Posted on

Sir James Mitchell’s Beyond the Islands


For a couple days during the holiday season amidst the hustle and bustle I was able to get a quick peak at Sir James Mitchell’s autobiography, Beyond the Islands. This book, I understand, will not be available here until later this month but I was able to look at one courtesy an individual who secured a copy at its launching in Europe. I read it through very quickly and will share here my immediate, initial reaction which I am prepared to revise where necessary when I purchase a personal copy and have enough time to thoroughly digest it.

There are not many autobiographies of Caribbean leaders although some of them like Eric Williams, Forbes Burnham and Michael Manley have written books, some, collections of speeches and in the case of Eric Williams, books on history. I should also not forget Cheddi Jagan’s The West on Trial. I therefore looked forward to Sir James’ work.{{more}}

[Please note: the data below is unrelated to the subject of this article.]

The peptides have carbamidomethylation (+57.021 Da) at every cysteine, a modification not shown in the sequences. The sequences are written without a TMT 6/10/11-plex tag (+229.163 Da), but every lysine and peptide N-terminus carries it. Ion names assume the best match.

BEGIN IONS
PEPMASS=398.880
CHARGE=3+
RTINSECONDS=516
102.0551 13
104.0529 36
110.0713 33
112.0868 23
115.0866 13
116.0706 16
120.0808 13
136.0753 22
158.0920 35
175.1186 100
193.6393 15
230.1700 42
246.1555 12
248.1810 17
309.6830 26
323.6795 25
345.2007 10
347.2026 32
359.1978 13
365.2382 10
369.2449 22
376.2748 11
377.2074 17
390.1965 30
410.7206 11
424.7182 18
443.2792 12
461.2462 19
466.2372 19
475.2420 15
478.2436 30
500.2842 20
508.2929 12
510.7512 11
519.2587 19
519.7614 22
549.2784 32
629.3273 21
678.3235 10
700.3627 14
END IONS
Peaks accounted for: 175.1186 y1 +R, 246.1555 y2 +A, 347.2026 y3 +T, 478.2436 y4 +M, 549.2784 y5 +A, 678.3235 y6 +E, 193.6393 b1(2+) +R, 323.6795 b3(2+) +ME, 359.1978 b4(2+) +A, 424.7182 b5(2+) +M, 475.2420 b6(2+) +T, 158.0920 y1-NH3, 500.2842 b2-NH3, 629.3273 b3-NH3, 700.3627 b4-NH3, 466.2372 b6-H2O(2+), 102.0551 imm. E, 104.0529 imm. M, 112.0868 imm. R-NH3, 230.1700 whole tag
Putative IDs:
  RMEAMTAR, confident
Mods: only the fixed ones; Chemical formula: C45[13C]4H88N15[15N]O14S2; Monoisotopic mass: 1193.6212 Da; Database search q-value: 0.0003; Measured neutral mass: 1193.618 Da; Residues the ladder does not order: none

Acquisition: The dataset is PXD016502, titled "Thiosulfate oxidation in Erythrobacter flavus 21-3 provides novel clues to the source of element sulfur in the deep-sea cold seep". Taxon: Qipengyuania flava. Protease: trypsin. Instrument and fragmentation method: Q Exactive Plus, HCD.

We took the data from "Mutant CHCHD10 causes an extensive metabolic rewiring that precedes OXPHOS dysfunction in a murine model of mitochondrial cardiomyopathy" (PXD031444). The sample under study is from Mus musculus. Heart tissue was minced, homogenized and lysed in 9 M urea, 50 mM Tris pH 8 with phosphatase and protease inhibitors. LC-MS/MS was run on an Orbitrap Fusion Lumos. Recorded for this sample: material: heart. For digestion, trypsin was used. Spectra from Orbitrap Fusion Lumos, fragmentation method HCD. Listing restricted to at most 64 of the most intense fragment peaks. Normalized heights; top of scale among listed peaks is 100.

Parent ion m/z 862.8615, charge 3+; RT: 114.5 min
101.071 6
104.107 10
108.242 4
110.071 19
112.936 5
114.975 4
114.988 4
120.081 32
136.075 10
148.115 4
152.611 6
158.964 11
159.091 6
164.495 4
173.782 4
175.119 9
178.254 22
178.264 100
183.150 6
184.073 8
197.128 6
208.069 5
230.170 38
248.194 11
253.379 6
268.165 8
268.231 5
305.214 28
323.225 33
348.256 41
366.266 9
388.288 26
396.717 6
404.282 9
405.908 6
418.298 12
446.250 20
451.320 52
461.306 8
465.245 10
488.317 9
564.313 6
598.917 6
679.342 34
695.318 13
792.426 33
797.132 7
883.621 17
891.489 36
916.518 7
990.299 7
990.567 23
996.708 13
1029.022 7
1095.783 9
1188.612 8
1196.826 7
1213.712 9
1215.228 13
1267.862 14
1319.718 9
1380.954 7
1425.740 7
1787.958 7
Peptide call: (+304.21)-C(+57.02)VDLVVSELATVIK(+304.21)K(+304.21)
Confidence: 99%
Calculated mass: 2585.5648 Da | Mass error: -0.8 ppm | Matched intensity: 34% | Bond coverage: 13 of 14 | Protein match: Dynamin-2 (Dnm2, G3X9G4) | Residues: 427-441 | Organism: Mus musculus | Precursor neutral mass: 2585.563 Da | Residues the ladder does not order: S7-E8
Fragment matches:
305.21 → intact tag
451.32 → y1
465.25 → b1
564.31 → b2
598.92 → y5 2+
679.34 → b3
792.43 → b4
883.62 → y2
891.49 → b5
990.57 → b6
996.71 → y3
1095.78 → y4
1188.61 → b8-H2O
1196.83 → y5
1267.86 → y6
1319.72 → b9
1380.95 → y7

Surely I now understand much more about the making of James Mitchell and what made him tick as a politician and as a Prime Minister. My initial reaction is, to some extent, one of disappointment but let me hasten to say that this probably has more to do with my expectations than with the book itself. To my mind the autobiography of a political leader, especially one who had been involved in the politics of this country and of the Caribbean for some 35 years, is not like any normal autobiography. I therefore expected to find out a lot more than I did about the politics of this country, about the political landscape that he shared, helped to create and dominated. Those were my expectations. In fairness to him we got to know a lot about the man who strode the political stage between 1996 and 2001. Isn’t that what an autobiography is all about? By reading it one is able to find out what made him tick and to understand the personality that influenced many of the things for which he took pride. But we have to remember too that an autobiography is a reflection on one’s life and to some extent an effort to get us to see what the author wants us to see and know about him. Quite often an autobiography is done with an eye to history.